The prosecutor waited until the morning of trial, December 10, 1999, to give Lounsbery a copy of the toxicology report that determined her blood alcohol level. At trial, Lounsbery moved to suppress the toxicology report, contending that the prosecutor had violated M.C.L. § 257.625a(8), which provides:
If a chemical test described in subsection (6) 4 is administered, the test results shall be made available to the person charged or the person's attorney upon written request to the prosecution, with a copy of the request filed with the court. The prosecution shall furnish the results at least 2 days before the day of the trial. The prosecution shall offer the test results as evidence in that trial. Failure to fully comply with the request bars the admission of the results into evidence by the prosecution. 5
She argued that the prosecutor had triggered the exclusionary clause in the statute by failing to provide her with a copy of the report at least two days before trial. The prosecutor countered that Lounsbery had not suffered any prejudice from this delay because she had known of the test results much earlier, by the time of the pretrial hearing on November 3, 1999.
Though the district court concluded that Lounsbery knew about the results by the time of the pretrial hearing, it also noted that the prosecutor had agreed to complete discovery by providing her with a copy of the toxicology report at that time. The district court also commented that the prosecutor's failure to turn over the report was a “technical” error. Though it did not intend to bar Lounsbery from arguing that she had suffered prejudice, the district court concluded “that the technical failure on [sic: of] the prosecution to include the document itself does not constitute a violation of either the discovery rule or that statute․” Further, suppression appeared to the district court to be a drastic remedy that this case did not merit. Consequently, the district court denied the motion to suppress the report. Following Lounsbery's conviction, the district court sentenced her to twelve months' probation.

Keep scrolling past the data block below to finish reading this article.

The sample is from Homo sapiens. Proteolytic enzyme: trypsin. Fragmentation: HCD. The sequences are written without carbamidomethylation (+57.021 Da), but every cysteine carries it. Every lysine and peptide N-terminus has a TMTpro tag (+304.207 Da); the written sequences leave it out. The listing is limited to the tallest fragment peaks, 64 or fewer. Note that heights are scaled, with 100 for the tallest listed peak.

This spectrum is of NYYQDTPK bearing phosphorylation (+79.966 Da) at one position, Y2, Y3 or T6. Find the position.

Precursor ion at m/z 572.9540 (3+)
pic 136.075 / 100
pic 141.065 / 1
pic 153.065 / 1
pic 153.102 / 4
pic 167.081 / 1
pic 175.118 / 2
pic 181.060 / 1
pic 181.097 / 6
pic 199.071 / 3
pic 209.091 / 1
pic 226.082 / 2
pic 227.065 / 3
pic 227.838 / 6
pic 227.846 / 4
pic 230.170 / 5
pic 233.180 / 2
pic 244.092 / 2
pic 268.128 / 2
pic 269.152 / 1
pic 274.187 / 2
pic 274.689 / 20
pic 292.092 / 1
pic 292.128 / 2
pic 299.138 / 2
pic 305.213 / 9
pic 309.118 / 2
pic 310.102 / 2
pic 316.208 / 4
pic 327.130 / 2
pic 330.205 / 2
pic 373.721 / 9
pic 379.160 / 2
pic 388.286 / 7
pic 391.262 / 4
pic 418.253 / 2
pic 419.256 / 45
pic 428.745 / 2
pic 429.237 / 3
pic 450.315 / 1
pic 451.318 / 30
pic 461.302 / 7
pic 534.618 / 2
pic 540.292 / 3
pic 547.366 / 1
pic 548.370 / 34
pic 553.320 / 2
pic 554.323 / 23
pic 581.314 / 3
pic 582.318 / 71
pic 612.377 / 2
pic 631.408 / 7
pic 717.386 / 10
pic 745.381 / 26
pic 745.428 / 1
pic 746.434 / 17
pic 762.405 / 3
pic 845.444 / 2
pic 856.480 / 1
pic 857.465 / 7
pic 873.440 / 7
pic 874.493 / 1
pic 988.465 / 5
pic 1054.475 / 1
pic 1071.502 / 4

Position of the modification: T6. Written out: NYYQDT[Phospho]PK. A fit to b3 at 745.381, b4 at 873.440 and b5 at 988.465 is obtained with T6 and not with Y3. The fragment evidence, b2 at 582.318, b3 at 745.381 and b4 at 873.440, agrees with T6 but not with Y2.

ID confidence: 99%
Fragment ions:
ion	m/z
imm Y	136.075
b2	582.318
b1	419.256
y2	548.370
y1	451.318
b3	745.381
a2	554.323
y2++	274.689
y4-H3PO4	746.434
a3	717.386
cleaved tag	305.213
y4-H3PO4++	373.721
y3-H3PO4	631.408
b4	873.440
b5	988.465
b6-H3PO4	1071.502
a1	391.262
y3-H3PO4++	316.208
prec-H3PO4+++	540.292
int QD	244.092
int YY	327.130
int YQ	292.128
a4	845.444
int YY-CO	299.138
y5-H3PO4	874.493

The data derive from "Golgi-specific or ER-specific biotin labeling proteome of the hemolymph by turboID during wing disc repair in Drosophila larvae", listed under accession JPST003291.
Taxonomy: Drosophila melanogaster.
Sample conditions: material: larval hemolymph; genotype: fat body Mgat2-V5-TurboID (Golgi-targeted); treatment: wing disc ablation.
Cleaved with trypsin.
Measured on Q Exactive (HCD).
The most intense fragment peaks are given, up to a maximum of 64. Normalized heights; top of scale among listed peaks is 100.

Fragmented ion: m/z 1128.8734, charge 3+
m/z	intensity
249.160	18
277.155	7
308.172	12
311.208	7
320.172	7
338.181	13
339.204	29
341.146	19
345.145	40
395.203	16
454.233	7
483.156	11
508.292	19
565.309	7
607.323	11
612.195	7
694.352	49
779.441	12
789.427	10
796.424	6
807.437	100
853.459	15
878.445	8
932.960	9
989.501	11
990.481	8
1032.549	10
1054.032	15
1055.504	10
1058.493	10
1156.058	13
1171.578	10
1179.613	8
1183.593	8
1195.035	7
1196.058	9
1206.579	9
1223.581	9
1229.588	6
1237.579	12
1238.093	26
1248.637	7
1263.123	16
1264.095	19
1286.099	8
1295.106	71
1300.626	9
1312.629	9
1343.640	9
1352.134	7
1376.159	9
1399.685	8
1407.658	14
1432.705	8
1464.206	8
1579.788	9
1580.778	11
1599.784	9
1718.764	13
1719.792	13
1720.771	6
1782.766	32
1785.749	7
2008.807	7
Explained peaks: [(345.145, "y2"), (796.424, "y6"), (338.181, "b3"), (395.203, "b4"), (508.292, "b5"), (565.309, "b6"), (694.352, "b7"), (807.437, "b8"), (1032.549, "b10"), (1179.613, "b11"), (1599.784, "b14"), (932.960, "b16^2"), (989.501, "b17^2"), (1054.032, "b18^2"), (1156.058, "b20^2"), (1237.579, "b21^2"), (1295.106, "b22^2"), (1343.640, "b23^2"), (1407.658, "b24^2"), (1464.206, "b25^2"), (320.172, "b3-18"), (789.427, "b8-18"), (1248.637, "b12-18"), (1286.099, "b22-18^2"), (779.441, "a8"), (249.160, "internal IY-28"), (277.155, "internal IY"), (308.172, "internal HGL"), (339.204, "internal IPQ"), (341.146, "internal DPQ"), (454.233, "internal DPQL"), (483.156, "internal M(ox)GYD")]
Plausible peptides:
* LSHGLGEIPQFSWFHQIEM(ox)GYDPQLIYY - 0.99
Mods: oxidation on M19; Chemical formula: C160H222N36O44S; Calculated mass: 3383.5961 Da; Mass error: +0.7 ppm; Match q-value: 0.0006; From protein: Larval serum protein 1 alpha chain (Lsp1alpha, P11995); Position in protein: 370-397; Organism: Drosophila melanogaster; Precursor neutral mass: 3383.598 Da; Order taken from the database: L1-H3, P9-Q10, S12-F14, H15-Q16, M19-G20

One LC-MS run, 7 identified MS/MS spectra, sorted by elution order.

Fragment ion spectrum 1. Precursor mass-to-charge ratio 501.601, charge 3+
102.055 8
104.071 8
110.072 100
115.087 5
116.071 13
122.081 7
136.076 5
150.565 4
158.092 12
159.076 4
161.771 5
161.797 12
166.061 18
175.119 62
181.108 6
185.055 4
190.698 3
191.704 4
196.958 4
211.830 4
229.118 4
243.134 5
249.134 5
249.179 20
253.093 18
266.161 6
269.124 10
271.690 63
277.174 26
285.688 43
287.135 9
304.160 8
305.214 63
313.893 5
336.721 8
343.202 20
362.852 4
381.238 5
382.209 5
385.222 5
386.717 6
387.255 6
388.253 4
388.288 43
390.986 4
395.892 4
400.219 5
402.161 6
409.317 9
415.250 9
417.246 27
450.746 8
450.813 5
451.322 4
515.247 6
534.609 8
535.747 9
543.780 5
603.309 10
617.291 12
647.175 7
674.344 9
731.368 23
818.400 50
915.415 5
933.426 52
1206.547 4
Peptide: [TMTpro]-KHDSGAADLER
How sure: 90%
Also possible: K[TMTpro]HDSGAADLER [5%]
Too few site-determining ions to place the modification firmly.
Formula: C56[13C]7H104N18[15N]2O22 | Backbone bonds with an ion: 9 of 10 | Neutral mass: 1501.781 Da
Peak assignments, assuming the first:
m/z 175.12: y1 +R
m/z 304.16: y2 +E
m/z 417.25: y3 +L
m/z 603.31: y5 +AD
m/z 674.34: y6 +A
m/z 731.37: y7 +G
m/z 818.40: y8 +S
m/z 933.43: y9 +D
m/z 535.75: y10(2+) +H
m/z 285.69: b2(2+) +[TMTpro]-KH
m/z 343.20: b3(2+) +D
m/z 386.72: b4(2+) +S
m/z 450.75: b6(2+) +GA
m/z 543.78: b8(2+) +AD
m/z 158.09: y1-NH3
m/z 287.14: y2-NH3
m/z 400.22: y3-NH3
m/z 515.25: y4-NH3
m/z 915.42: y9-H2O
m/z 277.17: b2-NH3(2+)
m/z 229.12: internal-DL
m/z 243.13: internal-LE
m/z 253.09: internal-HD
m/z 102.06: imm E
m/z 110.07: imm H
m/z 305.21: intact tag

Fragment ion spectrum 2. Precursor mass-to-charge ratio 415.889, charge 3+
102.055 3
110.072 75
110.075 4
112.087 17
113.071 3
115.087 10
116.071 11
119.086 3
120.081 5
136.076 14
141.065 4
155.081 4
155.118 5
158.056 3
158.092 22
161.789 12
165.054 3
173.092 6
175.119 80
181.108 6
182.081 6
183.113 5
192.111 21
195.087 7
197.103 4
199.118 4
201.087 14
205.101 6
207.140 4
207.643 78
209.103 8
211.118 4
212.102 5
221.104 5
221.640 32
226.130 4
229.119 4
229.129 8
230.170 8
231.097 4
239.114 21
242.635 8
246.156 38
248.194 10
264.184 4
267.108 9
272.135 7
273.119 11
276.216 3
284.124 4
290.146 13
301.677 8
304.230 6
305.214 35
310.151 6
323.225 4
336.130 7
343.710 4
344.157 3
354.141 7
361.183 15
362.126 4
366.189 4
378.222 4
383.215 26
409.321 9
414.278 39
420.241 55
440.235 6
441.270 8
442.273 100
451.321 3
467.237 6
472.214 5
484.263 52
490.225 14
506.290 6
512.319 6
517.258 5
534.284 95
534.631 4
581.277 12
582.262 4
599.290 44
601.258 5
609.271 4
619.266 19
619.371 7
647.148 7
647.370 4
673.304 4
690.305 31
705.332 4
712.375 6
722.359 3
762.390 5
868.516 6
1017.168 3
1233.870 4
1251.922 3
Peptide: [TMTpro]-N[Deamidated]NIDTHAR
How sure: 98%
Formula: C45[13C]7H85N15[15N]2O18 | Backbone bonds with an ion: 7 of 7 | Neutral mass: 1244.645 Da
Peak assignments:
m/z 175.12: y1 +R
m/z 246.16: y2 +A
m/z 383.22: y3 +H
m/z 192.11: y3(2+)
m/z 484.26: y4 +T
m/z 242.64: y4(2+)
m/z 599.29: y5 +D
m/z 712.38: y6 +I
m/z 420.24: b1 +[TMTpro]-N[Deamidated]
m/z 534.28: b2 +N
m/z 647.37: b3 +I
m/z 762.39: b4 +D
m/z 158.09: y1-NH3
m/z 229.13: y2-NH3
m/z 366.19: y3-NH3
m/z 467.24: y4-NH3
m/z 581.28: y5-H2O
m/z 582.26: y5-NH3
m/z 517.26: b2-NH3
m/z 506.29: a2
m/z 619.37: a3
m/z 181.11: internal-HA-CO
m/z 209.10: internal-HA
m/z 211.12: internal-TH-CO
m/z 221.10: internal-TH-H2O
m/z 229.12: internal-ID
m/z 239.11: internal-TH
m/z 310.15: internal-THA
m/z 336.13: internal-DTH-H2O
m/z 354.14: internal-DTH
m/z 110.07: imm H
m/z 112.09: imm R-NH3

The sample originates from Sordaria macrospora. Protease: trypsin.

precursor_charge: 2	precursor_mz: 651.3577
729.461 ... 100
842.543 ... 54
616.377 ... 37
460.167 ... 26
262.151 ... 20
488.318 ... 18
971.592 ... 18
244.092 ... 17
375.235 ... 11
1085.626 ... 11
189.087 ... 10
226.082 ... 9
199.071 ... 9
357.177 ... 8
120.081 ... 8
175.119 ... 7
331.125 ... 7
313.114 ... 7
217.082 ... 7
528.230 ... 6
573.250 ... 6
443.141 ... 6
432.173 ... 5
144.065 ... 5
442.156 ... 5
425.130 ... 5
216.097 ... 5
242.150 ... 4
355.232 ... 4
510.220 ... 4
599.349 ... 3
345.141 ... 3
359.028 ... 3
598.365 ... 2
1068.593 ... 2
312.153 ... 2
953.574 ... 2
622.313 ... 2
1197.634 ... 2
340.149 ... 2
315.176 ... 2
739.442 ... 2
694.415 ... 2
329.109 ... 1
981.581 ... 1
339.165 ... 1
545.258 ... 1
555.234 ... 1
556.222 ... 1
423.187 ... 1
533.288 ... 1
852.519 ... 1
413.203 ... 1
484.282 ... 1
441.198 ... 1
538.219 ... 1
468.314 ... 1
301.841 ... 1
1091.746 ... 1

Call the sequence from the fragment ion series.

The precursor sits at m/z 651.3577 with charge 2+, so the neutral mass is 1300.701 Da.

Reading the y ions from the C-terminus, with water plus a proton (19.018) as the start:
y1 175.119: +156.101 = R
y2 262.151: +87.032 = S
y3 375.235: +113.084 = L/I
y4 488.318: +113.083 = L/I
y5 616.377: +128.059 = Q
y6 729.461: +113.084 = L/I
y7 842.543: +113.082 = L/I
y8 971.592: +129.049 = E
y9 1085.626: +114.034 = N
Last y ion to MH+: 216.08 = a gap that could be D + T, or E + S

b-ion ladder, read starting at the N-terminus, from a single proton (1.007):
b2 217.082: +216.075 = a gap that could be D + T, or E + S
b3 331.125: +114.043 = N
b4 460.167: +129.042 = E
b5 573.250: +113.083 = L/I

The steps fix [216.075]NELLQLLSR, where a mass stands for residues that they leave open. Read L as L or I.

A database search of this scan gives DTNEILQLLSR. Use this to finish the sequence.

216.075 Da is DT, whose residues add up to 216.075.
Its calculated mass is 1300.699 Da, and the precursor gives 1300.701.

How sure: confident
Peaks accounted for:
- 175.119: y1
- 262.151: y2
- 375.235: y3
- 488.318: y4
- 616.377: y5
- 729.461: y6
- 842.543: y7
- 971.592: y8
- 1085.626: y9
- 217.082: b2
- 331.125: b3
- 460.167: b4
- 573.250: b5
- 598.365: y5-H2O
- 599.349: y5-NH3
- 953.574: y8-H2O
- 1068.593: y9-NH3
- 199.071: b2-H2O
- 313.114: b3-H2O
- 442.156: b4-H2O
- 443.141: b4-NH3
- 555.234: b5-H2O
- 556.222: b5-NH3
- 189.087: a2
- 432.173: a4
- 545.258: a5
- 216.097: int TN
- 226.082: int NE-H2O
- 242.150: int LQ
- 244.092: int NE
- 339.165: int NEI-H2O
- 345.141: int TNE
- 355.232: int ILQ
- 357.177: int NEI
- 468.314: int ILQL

Lounsbery then appealed to the circuit court, arguing that the district court erred in requiring her to demonstrate prejudice in order to suppress the toxicology report because M.C.L. § 257.625a(8) plainly eliminated the need to show prejudice when the prosecutor fails to disclose a report in the prescribed time. In support of her argument, Lounsbery observed that the prosecutor had the toxicology report by October 13, 1999, well before the pretrial conference on November 3, 1999. The prosecutor handling the appeal, however, argued that the trial prosecutor had “furnished” Lounsbery with the test “results” in a timely manner and that the statute did not require the trial prosecutor to give her a copy of the report itself.